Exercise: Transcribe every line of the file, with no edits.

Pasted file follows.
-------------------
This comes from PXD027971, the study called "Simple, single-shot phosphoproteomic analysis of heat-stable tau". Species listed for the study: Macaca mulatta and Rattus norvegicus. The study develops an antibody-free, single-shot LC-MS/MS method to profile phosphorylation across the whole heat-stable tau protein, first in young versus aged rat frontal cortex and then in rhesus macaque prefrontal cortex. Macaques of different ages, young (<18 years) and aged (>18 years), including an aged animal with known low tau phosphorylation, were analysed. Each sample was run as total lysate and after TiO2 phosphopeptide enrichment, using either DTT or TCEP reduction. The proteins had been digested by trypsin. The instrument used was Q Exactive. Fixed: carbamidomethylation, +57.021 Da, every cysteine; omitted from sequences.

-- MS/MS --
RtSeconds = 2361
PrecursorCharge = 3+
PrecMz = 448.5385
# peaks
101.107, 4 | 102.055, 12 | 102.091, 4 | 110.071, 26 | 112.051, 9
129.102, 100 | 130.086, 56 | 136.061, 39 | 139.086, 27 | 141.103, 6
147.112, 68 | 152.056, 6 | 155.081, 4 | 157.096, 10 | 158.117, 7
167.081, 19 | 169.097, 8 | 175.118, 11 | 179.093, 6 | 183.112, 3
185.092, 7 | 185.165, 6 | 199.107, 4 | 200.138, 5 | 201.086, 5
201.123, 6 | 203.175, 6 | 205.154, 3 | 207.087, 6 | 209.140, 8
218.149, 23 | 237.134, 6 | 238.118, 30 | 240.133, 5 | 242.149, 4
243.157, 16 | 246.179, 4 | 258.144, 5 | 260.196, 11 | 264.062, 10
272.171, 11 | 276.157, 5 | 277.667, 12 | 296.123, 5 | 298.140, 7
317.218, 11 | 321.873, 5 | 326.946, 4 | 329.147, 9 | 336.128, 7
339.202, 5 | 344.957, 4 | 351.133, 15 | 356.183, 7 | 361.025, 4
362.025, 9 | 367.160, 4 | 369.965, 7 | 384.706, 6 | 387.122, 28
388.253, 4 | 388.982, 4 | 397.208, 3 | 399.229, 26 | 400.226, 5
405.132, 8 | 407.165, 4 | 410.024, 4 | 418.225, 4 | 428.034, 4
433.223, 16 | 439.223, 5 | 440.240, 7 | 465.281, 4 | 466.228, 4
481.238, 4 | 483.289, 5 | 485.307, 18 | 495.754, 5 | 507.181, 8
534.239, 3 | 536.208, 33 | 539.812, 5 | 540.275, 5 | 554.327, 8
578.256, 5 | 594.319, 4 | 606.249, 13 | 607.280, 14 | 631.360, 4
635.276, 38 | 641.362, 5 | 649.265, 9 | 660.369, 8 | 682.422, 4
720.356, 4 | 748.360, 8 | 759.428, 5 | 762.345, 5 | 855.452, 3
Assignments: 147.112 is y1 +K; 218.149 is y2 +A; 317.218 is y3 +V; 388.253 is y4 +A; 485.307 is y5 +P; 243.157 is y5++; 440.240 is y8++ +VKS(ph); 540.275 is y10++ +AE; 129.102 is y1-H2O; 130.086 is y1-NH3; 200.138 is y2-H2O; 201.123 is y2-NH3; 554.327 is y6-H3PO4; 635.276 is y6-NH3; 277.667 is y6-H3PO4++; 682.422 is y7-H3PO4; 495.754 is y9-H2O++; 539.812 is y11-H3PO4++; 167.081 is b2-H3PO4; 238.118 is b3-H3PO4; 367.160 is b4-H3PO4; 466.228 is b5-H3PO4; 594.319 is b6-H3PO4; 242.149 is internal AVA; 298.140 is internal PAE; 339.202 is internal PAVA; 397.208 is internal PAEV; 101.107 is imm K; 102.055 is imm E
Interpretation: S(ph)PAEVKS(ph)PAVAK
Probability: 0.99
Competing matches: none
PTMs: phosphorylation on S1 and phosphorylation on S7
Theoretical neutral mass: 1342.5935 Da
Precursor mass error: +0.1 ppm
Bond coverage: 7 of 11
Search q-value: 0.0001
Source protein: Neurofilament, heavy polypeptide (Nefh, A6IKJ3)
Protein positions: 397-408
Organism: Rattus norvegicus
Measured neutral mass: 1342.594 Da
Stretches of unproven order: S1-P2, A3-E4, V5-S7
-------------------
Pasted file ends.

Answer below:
This comes from PXD027971, the study called "Simple, single-shot phosphoproteomic analysis of heat-stable tau". Species listed for the study: Macaca mulatta and Rattus norvegicus. The study develops an antibody-free, single-shot LC-MS/MS method to profile phosphorylation across the whole heat-stable tau protein, first in young versus aged rat frontal cortex and then in rhesus macaque prefrontal cortex. Macaques of different ages, young (<18 years) and aged (>18 years), including an aged animal with known low tau phosphorylation, were analysed. Each sample was run as total lysate and after TiO2 phosphopeptide enrichment, using either DTT or TCEP reduction. The proteins had been digested by trypsin. The instrument used was Q Exactive. Fixed: carbamidomethylation, +57.021 Da, every cysteine; omitted from sequences.

-- MS/MS --
RtSeconds = 2361
PrecursorCharge = 3+
PrecMz = 448.5385
# peaks
101.107, 4 | 102.055, 12 | 102.091, 4 | 110.071, 26 | 112.051, 9
129.102, 100 | 130.086, 56 | 136.061, 39 | 139.086, 27 | 141.103, 6
147.112, 68 | 152.056, 6 | 155.081, 4 | 157.096, 10 | 158.117, 7
167.081, 19 | 169.097, 8 | 175.118, 11 | 179.093, 6 | 183.112, 3
185.092, 7 | 185.165, 6 | 199.107, 4 | 200.138, 5 | 201.086, 5
201.123, 6 | 203.175, 6 | 205.154, 3 | 207.087, 6 | 209.140, 8
218.149, 23 | 237.134, 6 | 238.118, 30 | 240.133, 5 | 242.149, 4
243.157, 16 | 246.179, 4 | 258.144, 5 | 260.196, 11 | 264.062, 10
272.171, 11 | 276.157, 5 | 277.667, 12 | 296.123, 5 | 298.140, 7
317.218, 11 | 321.873, 5 | 326.946, 4 | 329.147, 9 | 336.128, 7
339.202, 5 | 344.957, 4 | 351.133, 15 | 356.183, 7 | 361.025, 4
362.025, 9 | 367.160, 4 | 369.965, 7 | 384.706, 6 | 387.122, 28
388.253, 4 | 388.982, 4 | 397.208, 3 | 399.229, 26 | 400.226, 5
405.132, 8 | 407.165, 4 | 410.024, 4 | 418.225, 4 | 428.034, 4
433.223, 16 | 439.223, 5 | 440.240, 7 | 465.281, 4 | 466.228, 4
481.238, 4 | 483.289, 5 | 485.307, 18 | 495.754, 5 | 507.181, 8
534.239, 3 | 536.208, 33 | 539.812, 5 | 540.275, 5 | 554.327, 8
578.256, 5 | 594.319, 4 | 606.249, 13 | 607.280, 14 | 631.360, 4
635.276, 38 | 641.362, 5 | 649.265, 9 | 660.369, 8 | 682.422, 4
720.356, 4 | 748.360, 8 | 759.428, 5 | 762.345, 5 | 855.452, 3
Assignments: 147.112 is y1 +K; 218.149 is y2 +A; 317.218 is y3 +V; 388.253 is y4 +A; 485.307 is y5 +P; 243.157 is y5++; 440.240 is y8++ +VKS(ph); 540.275 is y10++ +AE; 129.102 is y1-H2O; 130.086 is y1-NH3; 200.138 is y2-H2O; 201.123 is y2-NH3; 554.327 is y6-H3PO4; 635.276 is y6-NH3; 277.667 is y6-H3PO4++; 682.422 is y7-H3PO4; 495.754 is y9-H2O++; 539.812 is y11-H3PO4++; 167.081 is b2-H3PO4; 238.118 is b3-H3PO4; 367.160 is b4-H3PO4; 466.228 is b5-H3PO4; 594.319 is b6-H3PO4; 242.149 is internal AVA; 298.140 is internal PAE; 339.202 is internal PAVA; 397.208 is internal PAEV; 101.107 is imm K; 102.055 is imm E
Interpretation: S(ph)PAEVKS(ph)PAVAK
Probability: 0.99
Competing matches: none
PTMs: phosphorylation on S1 and phosphorylation on S7
Theoretical neutral mass: 1342.5935 Da
Precursor mass error: +0.1 ppm
Bond coverage: 7 of 11
Search q-value: 0.0001
Source protein: Neurofilament, heavy polypeptide (Nefh, A6IKJ3)
Protein positions: 397-408
Organism: Rattus norvegicus
Measured neutral mass: 1342.594 Da
Stretches of unproven order: S1-P2, A3-E4, V5-S7